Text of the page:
The Seahawks and niche drafting

By Jared Stanger

Over the last 4-5 years that I’ve been studying the Seahawks and their draft practices, I’ve sort of had this subconscious sense that they tend to draft towards the positional strengths, or niches, of each draft season. Today I thought I would try to lay that out as a more fully-formed presentation. We will go year by year since the Pete Carroll and John Schneider regime have been in town, and we’ll look at how the draft classes look in hindsight nationally, and how Seattle played along with those classes. The theory is that Seattle will draft from each year’s position(s) of greatest talent/depth in the top 2 rounds.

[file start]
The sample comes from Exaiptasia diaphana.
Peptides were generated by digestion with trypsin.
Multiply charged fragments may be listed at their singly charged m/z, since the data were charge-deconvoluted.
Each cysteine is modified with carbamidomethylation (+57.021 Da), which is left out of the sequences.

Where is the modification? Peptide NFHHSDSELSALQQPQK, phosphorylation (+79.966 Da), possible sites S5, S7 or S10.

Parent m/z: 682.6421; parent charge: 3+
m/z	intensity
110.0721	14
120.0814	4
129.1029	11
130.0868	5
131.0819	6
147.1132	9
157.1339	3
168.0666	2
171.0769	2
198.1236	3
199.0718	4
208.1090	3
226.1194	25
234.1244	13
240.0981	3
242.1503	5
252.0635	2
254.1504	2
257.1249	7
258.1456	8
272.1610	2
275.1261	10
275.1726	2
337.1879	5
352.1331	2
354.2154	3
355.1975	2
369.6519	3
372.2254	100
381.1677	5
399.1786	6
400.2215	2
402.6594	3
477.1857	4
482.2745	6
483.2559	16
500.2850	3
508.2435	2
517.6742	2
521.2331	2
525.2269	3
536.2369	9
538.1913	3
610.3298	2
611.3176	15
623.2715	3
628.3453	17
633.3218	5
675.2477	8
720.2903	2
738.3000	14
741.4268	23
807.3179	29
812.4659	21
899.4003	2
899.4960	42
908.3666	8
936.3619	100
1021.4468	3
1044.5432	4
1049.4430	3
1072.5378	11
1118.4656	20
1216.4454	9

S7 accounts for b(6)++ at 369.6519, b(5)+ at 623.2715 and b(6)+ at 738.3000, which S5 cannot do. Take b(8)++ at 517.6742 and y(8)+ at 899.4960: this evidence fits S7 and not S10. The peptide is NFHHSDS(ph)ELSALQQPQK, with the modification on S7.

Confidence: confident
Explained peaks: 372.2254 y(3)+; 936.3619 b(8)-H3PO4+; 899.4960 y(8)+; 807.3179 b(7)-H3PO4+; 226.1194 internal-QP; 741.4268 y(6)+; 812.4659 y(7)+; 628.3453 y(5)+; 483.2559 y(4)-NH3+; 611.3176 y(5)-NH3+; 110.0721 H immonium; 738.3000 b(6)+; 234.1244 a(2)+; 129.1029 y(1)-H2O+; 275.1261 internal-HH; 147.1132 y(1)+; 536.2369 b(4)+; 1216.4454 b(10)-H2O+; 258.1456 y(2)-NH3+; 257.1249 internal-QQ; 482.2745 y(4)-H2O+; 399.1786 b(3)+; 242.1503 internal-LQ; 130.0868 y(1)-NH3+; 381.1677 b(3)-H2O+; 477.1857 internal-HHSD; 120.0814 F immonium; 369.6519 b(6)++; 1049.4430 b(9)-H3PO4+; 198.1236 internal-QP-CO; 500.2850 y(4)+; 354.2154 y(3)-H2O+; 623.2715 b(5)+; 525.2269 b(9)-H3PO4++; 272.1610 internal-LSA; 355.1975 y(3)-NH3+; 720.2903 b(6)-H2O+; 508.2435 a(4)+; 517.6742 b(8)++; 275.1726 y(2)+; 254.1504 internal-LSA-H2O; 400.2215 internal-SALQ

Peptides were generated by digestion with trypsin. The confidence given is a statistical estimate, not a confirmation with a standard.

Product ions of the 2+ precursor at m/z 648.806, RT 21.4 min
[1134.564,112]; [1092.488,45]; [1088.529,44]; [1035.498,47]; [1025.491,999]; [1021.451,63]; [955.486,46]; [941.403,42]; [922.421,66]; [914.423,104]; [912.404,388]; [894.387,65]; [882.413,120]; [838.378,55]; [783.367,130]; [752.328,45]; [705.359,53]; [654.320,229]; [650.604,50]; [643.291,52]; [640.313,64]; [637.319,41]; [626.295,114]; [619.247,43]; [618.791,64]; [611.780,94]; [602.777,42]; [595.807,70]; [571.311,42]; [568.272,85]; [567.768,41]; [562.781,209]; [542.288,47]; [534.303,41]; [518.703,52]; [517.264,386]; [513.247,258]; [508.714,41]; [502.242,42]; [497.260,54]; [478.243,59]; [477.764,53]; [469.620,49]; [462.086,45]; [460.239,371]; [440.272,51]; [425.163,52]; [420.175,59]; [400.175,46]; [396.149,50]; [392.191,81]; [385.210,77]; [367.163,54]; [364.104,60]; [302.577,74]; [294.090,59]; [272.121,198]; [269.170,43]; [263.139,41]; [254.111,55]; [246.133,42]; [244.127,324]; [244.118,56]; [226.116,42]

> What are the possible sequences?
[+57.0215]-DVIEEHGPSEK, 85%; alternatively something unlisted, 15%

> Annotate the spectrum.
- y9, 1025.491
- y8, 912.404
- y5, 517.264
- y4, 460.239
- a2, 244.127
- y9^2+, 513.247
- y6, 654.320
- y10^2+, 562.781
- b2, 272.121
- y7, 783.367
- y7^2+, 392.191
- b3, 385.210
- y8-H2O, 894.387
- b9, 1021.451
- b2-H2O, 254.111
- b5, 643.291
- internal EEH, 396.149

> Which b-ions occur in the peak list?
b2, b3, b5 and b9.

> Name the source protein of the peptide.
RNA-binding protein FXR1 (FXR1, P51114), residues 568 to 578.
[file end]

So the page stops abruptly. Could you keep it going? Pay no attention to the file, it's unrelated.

2010

37 Pro Bowlers – 1 OC, 3 CB’s, 4 DE’s, 3 DT’s, 1 OG, 3 LB’s, 3 OT’s, 0 QB, 3 RB’s, 6 Safety, 4 TE’s, 6 WR’s.

So hindsight tells us 2010 had greatest volume of high-end talent at Safety and Wide Receiver. Seattle’s 1st and 2nd round picks that year: OT, FS, WR. Seattle actually double-dipped at Safety that year, drafting both Earl Thomas and Kam Chancellor.This may also be a thing.

And, though 2010 didn’t produce the top number of pro bowl talent at Tackle, the three named-Pro Bowlers (Trent Williams, Russell Okung, Zane Beadles) were also joined by the likes of Anthony Davis, Bryan Bulaga, Jared Veldheer, and J’Marcus Webb.

2011

26 Pro Bowlers – 2 OC’s, 2 CB’s, 8 DE’s, 2 DT’s, 0 LB’s, 0 OG, 1 OT, 3 QB’s, 2 RB’s, 0 Safety, 3 TE’s, 3 WR’s.

This is the lone outlier year where Seattle seemed to not follow strategy, and instead drafted hard for NEED. They didn’t make a 2nd round pick, so the only player that fell within 1st-2nd was James Carpenter. Had Seattle followed strategy, the pick at #25 should have been DE Muhammad Wilkerson.

2012